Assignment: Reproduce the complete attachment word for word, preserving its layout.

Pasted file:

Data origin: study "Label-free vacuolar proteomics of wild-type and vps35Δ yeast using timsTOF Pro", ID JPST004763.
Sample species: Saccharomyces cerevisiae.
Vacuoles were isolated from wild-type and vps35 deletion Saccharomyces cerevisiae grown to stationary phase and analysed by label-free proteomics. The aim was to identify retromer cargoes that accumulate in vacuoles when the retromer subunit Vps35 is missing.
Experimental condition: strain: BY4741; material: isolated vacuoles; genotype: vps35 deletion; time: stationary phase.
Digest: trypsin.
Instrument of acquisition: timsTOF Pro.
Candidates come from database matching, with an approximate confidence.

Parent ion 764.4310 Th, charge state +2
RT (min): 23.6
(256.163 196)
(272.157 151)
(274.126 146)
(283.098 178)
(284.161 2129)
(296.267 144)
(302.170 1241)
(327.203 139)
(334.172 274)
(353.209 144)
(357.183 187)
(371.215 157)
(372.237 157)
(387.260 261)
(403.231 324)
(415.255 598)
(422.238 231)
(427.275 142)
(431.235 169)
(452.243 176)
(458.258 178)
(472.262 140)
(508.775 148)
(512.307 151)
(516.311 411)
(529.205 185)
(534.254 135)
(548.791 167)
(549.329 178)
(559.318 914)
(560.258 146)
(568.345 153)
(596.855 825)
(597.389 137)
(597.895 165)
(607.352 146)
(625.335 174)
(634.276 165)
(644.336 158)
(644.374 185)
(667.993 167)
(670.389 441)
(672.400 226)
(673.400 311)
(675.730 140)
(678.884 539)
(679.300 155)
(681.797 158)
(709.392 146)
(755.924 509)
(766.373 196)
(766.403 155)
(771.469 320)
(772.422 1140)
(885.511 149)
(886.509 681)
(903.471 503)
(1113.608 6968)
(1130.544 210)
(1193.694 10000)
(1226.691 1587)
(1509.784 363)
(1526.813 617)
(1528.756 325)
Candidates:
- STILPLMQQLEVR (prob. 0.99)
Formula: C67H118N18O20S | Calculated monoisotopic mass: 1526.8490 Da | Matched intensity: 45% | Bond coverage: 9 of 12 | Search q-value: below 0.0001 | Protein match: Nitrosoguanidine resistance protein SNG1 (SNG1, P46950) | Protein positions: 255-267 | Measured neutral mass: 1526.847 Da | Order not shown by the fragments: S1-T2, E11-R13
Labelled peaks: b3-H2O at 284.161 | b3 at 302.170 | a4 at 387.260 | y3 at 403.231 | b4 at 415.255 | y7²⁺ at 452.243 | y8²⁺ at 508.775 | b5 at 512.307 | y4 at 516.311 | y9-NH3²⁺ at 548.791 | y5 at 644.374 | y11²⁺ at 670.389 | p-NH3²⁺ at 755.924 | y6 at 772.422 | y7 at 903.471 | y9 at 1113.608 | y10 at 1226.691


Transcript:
Data origin: study "Label-free vacuolar proteomics of wild-type and vps35Δ yeast using timsTOF Pro", ID JPST004763.
Sample species: Saccharomyces cerevisiae.
Vacuoles were isolated from wild-type and vps35 deletion Saccharomyces cerevisiae grown to stationary phase and analysed by label-free proteomics. The aim was to identify retromer cargoes that accumulate in vacuoles when the retromer subunit Vps35 is missing.
Experimental condition: strain: BY4741; material: isolated vacuoles; genotype: vps35 deletion; time: stationary phase.
Digest: trypsin.
Instrument of acquisition: timsTOF Pro.
Candidates come from database matching, with an approximate confidence.

Parent ion 764.4310 Th, charge state +2
RT (min): 23.6
(256.163 196)
(272.157 151)
(274.126 146)
(283.098 178)
(284.161 2129)
(296.267 144)
(302.170 1241)
(327.203 139)
(334.172 274)
(353.209 144)
(357.183 187)
(371.215 157)
(372.237 157)
(387.260 261)
(403.231 324)
(415.255 598)
(422.238 231)
(427.275 142)
(431.235 169)
(452.243 176)
(458.258 178)
(472.262 140)
(508.775 148)
(512.307 151)
(516.311 411)
(529.205 185)
(534.254 135)
(548.791 167)
(549.329 178)
(559.318 914)
(560.258 146)
(568.345 153)
(596.855 825)
(597.389 137)
(597.895 165)
(607.352 146)
(625.335 174)
(634.276 165)
(644.336 158)
(644.374 185)
(667.993 167)
(670.389 441)
(672.400 226)
(673.400 311)
(675.730 140)
(678.884 539)
(679.300 155)
(681.797 158)
(709.392 146)
(755.924 509)
(766.373 196)
(766.403 155)
(771.469 320)
(772.422 1140)
(885.511 149)
(886.509 681)
(903.471 503)
(1113.608 6968)
(1130.544 210)
(1193.694 10000)
(1226.691 1587)
(1509.784 363)
(1526.813 617)
(1528.756 325)
Candidates:
- STILPLMQQLEVR (prob. 0.99)
Formula: C67H118N18O20S | Calculated monoisotopic mass: 1526.8490 Da | Matched intensity: 45% | Bond coverage: 9 of 12 | Search q-value: below 0.0001 | Protein match: Nitrosoguanidine resistance protein SNG1 (SNG1, P46950) | Protein positions: 255-267 | Measured neutral mass: 1526.847 Da | Order not shown by the fragments: S1-T2, E11-R13
Labelled peaks: b3-H2O at 284.161 | b3 at 302.170 | a4 at 387.260 | y3 at 403.231 | b4 at 415.255 | y7²⁺ at 452.243 | y8²⁺ at 508.775 | b5 at 512.307 | y4 at 516.311 | y9-NH3²⁺ at 548.791 | y5 at 644.374 | y11²⁺ at 670.389 | p-NH3²⁺ at 755.924 | y6 at 772.422 | y7 at 903.471 | y9 at 1113.608 | y10 at 1226.691